Aaron Nesmith Scouting Report

Team: Vanderbilt

Position: SF/PF

Class: Sophomore

Age: 20 (Turns 21 in October 2020)

Height: 6’6

Weight: 213

Wingspan: 6’10

Aaron Nesmith recently suffered a stress fracture in his foot and is expected to be out for the rest of this college season.


Aaron Nesmith has the size to be an NBA small forward with his broad shoulders and 6’10 wingspan. His biggest strength is his jump shot. He has the best balance I’ve seen among all prospects this year. No matter how he gets to his shot, he maintains that consistency in his form. He also has great rotation on his jump shot as well. He also only needs a little separation to get his shot off. One area where he can improve on with his jump shot is extending his range. He didn’t shoot deeper 3s often, but when he did, it was noticeably flatter. The thing to notice though was that his mechanics didn’t change and will eventually have the strength to make that a tool in his arsenal. Nesmith understands how to play within the rhythm of an offense and doesn’t over dribble. He doesn’t need the ball to make the defense pay serious attention to him. Nesmith also can finish at the rim when he gets there. He is comfortable with both hands dribbling or finishing. Defensively, he has the size necessary to handle bigger forwards. He also is very good at staying stone-faced after a call against him. Aaron Nesmith has been praised for having a high work ethic among his coaches and teammates and seems like one of those guys that keep their head down and work as he doesn’t have a very expressive personality. It’s evident his jump from his freshman to sophomore year was no fluke. 


Nesmith is more of an offensive-minded player and that can be viewed as good, but I don’t expect him to be the focal point of an offense. You would like to see him in more of a complimentary 3 and D role, but it doesn’t seem like that would satisfy him. His body language isn’t always positive. His awareness and rotations defensively are inconsistent. He doesn’t communicate. Another area that strongly affects Nesmith on both ends of the floor is his lack of quickness. He doesn’t have the lateral quickness to defend guards, so he can strictly only guard forwards. Nesmith tries to make the correct rotations at times but is too slow to get there most of the time. Then offensively, it is very easy for a team to deny him the ball. First of all, Aaron Nesmith is not a natural mover without the ball. Secondly, any NBA wing is going to be faster so if teams wanted to, they could faceguard him and will never have to worry about him beating his opponent back-door still. This can also apply to his ability to beat his man off the dribble. He just doesn’t have that burst to blow by his man. Then, on the rare occasions he is past his man, he is a very willing passer, but needs to learn to jump stop. There are too many times where he is out of control and either turns it over or gets the ball to the player, but doesn’t put the ball in the shooting pocket so the defense will then have time to rotate on to the shooter. I don’t think he’s meant to be a leader. Now it’s possible he can become one but this season, he didn’t motivate teammates. He didn’t engage with them often. I believe in leading by example, but it’s also necessary to be able to communicate with them.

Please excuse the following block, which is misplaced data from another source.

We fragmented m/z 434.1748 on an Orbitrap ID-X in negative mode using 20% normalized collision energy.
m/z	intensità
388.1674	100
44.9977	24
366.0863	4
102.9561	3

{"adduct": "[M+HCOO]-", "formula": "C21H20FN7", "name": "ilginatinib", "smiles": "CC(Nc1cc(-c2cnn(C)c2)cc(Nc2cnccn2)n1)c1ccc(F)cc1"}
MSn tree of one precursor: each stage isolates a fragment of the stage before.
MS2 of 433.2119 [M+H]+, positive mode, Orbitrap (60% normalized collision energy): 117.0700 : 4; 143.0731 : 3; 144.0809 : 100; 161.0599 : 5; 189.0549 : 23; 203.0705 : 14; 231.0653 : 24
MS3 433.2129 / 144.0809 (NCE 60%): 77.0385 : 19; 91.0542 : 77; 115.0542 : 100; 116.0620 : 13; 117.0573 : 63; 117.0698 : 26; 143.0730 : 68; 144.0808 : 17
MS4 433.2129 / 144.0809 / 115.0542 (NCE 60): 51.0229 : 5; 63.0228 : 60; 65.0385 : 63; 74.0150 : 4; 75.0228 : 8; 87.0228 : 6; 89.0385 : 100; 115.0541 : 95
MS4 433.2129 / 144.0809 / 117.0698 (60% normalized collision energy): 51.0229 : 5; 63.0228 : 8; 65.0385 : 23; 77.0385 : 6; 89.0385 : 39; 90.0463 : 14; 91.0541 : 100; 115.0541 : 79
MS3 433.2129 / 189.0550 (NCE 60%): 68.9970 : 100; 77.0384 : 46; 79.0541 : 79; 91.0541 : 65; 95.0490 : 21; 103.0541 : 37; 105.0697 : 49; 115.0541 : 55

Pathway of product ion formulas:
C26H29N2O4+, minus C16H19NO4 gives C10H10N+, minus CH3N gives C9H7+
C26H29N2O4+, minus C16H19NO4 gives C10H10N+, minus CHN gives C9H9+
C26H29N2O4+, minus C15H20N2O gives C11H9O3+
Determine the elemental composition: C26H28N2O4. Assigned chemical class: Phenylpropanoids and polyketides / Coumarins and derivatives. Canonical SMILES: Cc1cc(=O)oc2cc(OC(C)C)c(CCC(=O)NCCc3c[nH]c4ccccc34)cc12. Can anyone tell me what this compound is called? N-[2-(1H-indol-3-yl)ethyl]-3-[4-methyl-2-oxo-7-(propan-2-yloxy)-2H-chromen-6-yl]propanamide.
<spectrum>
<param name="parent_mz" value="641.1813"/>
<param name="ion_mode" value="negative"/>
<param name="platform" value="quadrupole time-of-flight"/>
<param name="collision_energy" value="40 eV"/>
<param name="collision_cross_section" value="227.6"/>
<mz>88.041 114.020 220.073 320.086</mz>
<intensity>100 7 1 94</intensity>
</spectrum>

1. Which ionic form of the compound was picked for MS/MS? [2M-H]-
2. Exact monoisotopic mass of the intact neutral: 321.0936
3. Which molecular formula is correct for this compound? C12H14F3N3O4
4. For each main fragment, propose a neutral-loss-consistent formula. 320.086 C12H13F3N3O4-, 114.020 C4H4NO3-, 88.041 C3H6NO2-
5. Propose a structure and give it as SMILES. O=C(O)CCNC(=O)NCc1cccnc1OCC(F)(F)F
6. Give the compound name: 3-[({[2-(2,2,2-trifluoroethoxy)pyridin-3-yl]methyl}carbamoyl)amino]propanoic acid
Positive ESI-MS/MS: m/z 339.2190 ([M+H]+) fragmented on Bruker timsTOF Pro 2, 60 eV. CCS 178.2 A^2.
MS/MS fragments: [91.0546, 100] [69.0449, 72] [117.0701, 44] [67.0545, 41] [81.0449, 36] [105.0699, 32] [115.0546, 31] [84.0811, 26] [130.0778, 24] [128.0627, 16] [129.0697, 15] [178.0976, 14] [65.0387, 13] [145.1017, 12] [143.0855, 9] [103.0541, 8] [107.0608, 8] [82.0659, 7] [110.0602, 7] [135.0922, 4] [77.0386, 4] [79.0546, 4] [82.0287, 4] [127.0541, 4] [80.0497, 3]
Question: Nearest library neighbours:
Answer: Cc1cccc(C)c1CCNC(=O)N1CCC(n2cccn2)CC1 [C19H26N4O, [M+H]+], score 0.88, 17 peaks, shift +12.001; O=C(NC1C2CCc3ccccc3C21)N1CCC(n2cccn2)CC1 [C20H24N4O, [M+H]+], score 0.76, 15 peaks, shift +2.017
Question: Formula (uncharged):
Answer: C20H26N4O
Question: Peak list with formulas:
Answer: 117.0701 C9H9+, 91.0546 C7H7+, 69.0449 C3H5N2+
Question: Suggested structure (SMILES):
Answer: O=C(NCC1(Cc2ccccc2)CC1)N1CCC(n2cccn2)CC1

While Nesmith has a lot of weaknesses, a jump shot solves a lot of problems in the NBA. It will be necessary for him to land in a spot where he can be used properly and there are two scenarios that will work best.

  1. He goes to a team that plays at a slower pace. This will help him be able to defend his man while making the other team play to his strengths. Nesmith could be more of a focal point and run sets for him to get him his touches. Nesmith doesn’t change speeds coming off screens well, but he only needs a little bit of separation to get his shot off as evident by his 52.2% from 3. Also, Nesmith doesn’t run in transition, which is where most shooters in the NBA get a lot of their looks so that aspect is limited. On the flip side, he won’t be a liability as a transition defender if his team keeps it a half-court game.
  1. The other scenario that could work is if he does land on a team that likes to play at a faster pace, maybe he could play as a stretch 4. While he might not be huge, he would force that defender to stay tight on him, which would open up the paint. I think he would need to add a little more weight to make it work, but Nesmith was able to hold his own when he had to defend the post and rebound on the defensive glass.

So Nesmith’s injury is a stress fracture in his left foot, so he is expected to recover 100% and doesn’t have a scary injury history that would lure teams to not drafting him solely based on that alone. I don’t hear anything negative about this kid as a person. With that, and his ability to shoot, he should be picked somewhere in the 16-25 range come draft time.

Article Written by Bradley Patten

Measurements provided by the Vanderbilt Hustler (https://vanderbilthustler.com/29395/featured/contextualizing-aaron-nesmiths-non-conference-dominance/)

Injury diagnosis provided by Adam Spencer (https://www.saturdaydownsouth.com/vanderbilt-football/report-vanderbilts-aaron-nesmith-to-miss-time-with-injury/)

All stats found by (https://www.sports-reference.com/cbb/players/aaron-nesmith-1.html)

Photo Credit to NBA Draft Junkies (https://www.nbadraftjunkies.com/aaron-nesmith)

Published by bsscouts

This account is run by Bradley and Sean (BS) Patten. We are twin brothers who are passionate about basketball and want to make it into the NBA industry. We will be posting articles regularly​ on the NBA and up and coming NBA prospects.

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